You can also examine individual jobs:

And you can see the AMIs created after each incremental run:

From there you can click on Launch instance, choose an EC2 instance type, and perform acceptance testing on the migrated server.

Available Now
AWS Server Migration Service is now available in the US East (Northern Virginia), EU (Ireland), and Asia Pacific (Sydney) Regions and you can start using it today. There is no charge for the use of the service; you pay for S3 storage used during the replication process and for the EBS snapshots created when the migration is complete.



First AWS Certification Study Guide Now Available

by Jeff Barr | on | in Training and Certification | | Comments

My colleague Joe Baron wrote the guest post below to introduce you to a book that he and his colleagues have put together!


Are you studying for the AWS Certified Solutions Architect – Associate exam?

The new AWS Certified Solutions Architect Official Study Guide: Associate Exam has just been published by John Wiley & Sons, Inc., and is now available on in both paperback and Kindle format. The 455-page book helps prepare candidates for the AWS Certified Solutions Architect – Associate Exam. It was written by a very experienced team of subject matter experts, all part of the team that wrote, reviewed, and developed the AWS Certified Solutions Architect – Associate exam. The study guide includes an introduction to AWS, chapters on core AWS services, as well as information on AWS security, compliance, and architectural best practices. Each chapter includes targeted information on the topic, as well as key exam essentials, exercises, and chapter review questions (with answers in the appendix). The guide also gives you access to SYBEX online study tools such as practice exams, flashcards, chapter tests and assessment tests.

In addition to the new book, we have a half-day workshop to help you prepare for the exam. In the AWS Certification Exam Readiness Workshop: AWS Certified Solutions Architect – Associate, we review what to expect at the testing center and while taking the exam. We walk you through how the exam is structured, as well as teach you how to interpret the concepts being tested so that you can better eliminate incorrect responses.  You will also have the chance to test concepts we cover through a series of practice exam questions.  At the end of the class, you will receive a voucher to take an online practice exam at no cost.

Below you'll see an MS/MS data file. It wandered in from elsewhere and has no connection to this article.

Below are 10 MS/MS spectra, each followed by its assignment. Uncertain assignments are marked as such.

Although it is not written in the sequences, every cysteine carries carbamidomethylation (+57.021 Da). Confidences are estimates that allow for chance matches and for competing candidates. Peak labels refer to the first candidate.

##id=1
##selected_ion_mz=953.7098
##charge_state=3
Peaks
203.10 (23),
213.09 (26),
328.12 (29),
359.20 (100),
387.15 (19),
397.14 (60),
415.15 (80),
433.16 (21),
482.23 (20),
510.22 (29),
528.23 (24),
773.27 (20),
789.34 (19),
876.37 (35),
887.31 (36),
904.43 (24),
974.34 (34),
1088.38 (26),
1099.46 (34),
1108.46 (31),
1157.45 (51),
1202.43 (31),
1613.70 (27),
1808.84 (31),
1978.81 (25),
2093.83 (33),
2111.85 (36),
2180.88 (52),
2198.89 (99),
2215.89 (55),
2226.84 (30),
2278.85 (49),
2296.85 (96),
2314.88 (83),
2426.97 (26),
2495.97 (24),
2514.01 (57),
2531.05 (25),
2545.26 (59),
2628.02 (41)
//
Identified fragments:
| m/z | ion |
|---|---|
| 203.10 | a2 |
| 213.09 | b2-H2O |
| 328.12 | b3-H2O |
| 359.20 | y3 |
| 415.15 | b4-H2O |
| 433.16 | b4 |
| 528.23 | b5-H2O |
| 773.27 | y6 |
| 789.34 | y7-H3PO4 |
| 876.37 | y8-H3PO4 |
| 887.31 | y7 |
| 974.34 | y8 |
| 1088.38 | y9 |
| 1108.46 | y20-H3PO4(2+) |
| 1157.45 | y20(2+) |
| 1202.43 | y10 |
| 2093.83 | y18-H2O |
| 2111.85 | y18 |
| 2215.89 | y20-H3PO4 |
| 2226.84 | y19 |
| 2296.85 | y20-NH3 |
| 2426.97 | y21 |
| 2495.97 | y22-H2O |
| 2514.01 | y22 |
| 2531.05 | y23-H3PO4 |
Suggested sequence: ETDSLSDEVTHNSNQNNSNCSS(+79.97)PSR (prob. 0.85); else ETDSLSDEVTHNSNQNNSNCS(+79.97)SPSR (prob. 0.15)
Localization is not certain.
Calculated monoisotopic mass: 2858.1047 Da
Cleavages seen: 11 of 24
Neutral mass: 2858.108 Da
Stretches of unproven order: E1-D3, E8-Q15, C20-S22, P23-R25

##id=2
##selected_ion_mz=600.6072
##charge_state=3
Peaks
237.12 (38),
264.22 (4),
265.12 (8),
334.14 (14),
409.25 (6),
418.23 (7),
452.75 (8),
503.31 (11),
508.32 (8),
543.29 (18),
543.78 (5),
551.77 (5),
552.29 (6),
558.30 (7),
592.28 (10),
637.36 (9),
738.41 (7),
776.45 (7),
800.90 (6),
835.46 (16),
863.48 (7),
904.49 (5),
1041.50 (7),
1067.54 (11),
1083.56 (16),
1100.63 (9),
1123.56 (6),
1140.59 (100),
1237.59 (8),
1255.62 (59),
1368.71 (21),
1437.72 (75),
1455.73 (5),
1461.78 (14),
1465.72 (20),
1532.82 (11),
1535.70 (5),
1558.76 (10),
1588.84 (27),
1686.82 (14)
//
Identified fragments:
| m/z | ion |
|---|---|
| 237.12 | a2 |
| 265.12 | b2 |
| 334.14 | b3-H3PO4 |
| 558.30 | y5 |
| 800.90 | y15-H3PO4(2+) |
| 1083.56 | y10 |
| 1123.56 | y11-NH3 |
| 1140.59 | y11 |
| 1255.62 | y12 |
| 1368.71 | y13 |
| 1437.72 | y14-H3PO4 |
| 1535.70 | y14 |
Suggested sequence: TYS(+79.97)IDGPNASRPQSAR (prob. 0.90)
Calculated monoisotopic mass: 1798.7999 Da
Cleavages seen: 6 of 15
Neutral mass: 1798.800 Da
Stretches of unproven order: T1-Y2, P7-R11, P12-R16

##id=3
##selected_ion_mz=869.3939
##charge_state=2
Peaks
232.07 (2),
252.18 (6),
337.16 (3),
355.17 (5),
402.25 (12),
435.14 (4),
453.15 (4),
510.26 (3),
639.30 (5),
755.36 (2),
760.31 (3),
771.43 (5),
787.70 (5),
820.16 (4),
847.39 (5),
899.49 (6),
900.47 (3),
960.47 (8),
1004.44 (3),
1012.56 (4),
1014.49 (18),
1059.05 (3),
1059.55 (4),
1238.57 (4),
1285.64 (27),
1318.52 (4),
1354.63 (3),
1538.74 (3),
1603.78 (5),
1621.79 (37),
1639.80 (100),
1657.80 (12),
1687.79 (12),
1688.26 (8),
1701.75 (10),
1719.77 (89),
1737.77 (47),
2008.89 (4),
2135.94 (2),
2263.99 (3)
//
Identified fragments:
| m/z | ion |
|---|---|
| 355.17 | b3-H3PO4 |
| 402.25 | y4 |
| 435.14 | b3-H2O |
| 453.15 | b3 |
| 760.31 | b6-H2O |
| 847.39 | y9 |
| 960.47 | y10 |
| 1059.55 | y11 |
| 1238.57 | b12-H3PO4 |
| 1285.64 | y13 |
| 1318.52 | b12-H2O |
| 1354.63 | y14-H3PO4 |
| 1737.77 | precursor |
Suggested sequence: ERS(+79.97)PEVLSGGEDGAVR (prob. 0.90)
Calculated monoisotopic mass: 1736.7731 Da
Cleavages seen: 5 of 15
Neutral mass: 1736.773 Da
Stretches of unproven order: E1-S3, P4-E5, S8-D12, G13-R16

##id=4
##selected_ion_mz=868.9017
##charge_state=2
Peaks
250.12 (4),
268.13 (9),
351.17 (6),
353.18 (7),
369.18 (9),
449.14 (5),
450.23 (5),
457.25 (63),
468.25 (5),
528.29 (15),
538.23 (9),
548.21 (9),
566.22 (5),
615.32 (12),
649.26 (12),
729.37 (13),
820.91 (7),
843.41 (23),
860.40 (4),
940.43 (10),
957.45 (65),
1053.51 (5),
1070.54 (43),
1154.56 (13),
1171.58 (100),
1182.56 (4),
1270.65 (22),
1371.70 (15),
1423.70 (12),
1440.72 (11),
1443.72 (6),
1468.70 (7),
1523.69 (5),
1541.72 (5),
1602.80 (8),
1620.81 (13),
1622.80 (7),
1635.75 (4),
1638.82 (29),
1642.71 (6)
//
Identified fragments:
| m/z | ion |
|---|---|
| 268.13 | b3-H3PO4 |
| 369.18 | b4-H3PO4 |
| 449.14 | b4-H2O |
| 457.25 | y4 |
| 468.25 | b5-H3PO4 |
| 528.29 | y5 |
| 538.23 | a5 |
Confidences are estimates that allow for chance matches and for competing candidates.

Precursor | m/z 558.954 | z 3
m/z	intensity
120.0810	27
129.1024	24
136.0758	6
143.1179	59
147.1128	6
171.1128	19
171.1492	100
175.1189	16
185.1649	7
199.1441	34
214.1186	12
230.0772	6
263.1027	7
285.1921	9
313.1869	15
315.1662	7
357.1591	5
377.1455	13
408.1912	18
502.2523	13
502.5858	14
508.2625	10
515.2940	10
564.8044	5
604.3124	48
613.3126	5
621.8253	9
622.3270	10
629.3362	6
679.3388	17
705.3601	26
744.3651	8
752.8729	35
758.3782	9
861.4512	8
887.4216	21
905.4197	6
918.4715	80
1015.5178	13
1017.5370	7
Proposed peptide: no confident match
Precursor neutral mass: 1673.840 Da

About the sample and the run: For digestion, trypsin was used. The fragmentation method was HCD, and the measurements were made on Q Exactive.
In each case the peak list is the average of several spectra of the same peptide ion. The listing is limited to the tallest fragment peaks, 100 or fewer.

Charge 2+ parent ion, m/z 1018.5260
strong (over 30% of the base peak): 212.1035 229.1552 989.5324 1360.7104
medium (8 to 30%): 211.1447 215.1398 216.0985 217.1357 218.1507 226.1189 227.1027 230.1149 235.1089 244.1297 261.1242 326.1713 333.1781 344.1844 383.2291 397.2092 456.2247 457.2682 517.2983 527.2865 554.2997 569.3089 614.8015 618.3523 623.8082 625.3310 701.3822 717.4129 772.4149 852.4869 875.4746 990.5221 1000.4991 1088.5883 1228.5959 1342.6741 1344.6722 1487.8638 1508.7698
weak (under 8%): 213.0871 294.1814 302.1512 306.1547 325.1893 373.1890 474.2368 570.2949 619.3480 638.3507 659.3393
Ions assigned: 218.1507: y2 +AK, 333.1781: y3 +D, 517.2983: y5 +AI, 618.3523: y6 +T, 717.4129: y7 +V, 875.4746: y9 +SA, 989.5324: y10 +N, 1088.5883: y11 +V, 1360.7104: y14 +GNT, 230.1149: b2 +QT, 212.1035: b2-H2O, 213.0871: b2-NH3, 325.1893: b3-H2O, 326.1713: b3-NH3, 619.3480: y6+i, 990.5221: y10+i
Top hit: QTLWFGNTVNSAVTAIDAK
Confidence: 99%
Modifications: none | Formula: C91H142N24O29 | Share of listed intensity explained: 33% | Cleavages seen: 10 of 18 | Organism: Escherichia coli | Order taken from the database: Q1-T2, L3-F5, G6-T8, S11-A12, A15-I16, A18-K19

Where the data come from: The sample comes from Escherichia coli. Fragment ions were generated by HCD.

If you will be attending AWS re:Invent this year, you can purchase a study guide now so that you can prepare to take the Solutions Architect – Associate exam on-site (reserve your seat now).

Joe Baron, Principal Solutions Architect

AWS Week in Review – October 17, 2016

by Jeff Barr | on | in Week in Review | | Comments

Wow, a lot is happening in AWS-land these days! Today’s post included submissions from several dozen internal and external contributors, along with material from my RSS feeds, my inbox, and other things that come my way. To join in the fun, create (or find) some awesome AWS-related content and submit a pull request!


October 17


October 18


October 19


October 20


October 21


October 22


October 23

New Customer Success Stories

  • 20 Minutos – 20minutos is a free newspaper and website that has rapidly become one of the main sources of information in Spain. The company is using Amazon S3, Amazon RDS, and Amazon Glacier to store the fast growing content generated through the website or social media, and uses Amazon EC2 and Amazon ElastiCache to guarantee the scalability of their systems.
  • Innovantage -Migrating to AWS has enabled InnoVantage’s developers to spend only five percent of their time on infrastructure and has reduced the company’s time to market from 14 months to seven weeks. InnoVantage provides cloud-based applications to large businesses and government organizations. InnoVantage uses AWS Elastic Beanstalk, AWS CloudFormation, and AWS Lambda to push its Cogito product to a defined set of AWS infrastructure services, create and manage AWS resources, and run code in response to events.
  • Vango – Using software from the AWS Marketplace, Vango can now build its digital-media products faster to generate more revenue. Located in San Francisco, Vango is an online marketplace that helps art lovers find and purchase art online. Vango uses Imagizer Media Engine for AWS to efficiently manipulate and manage images, support new interfaces in its applications, build images for its branding and digital assets, and prototype new designs.
  • Vidyard -Vidyard uses AWS to ensure seamless video upload and playback capabilities, deliver 30 percent faster video upload times, and give its customers confidence in the security of their data. Based in Canada, the organization provides a video-hosting platform that shows customers specifically how and when viewers watch their videos. Vidyard is all in with AWS, running its complete video platform on the AWS Cloud.

New & Notable Open Source

New SlideShare Presentations

Upcoming Events

New AWS Marketplace Listings

  • Application Development
    • Joomia 3.6.0 + Apache + MySQL + AMAZONLINUX AMI by MIRI Infotech Inc, sold by Miri Infotech.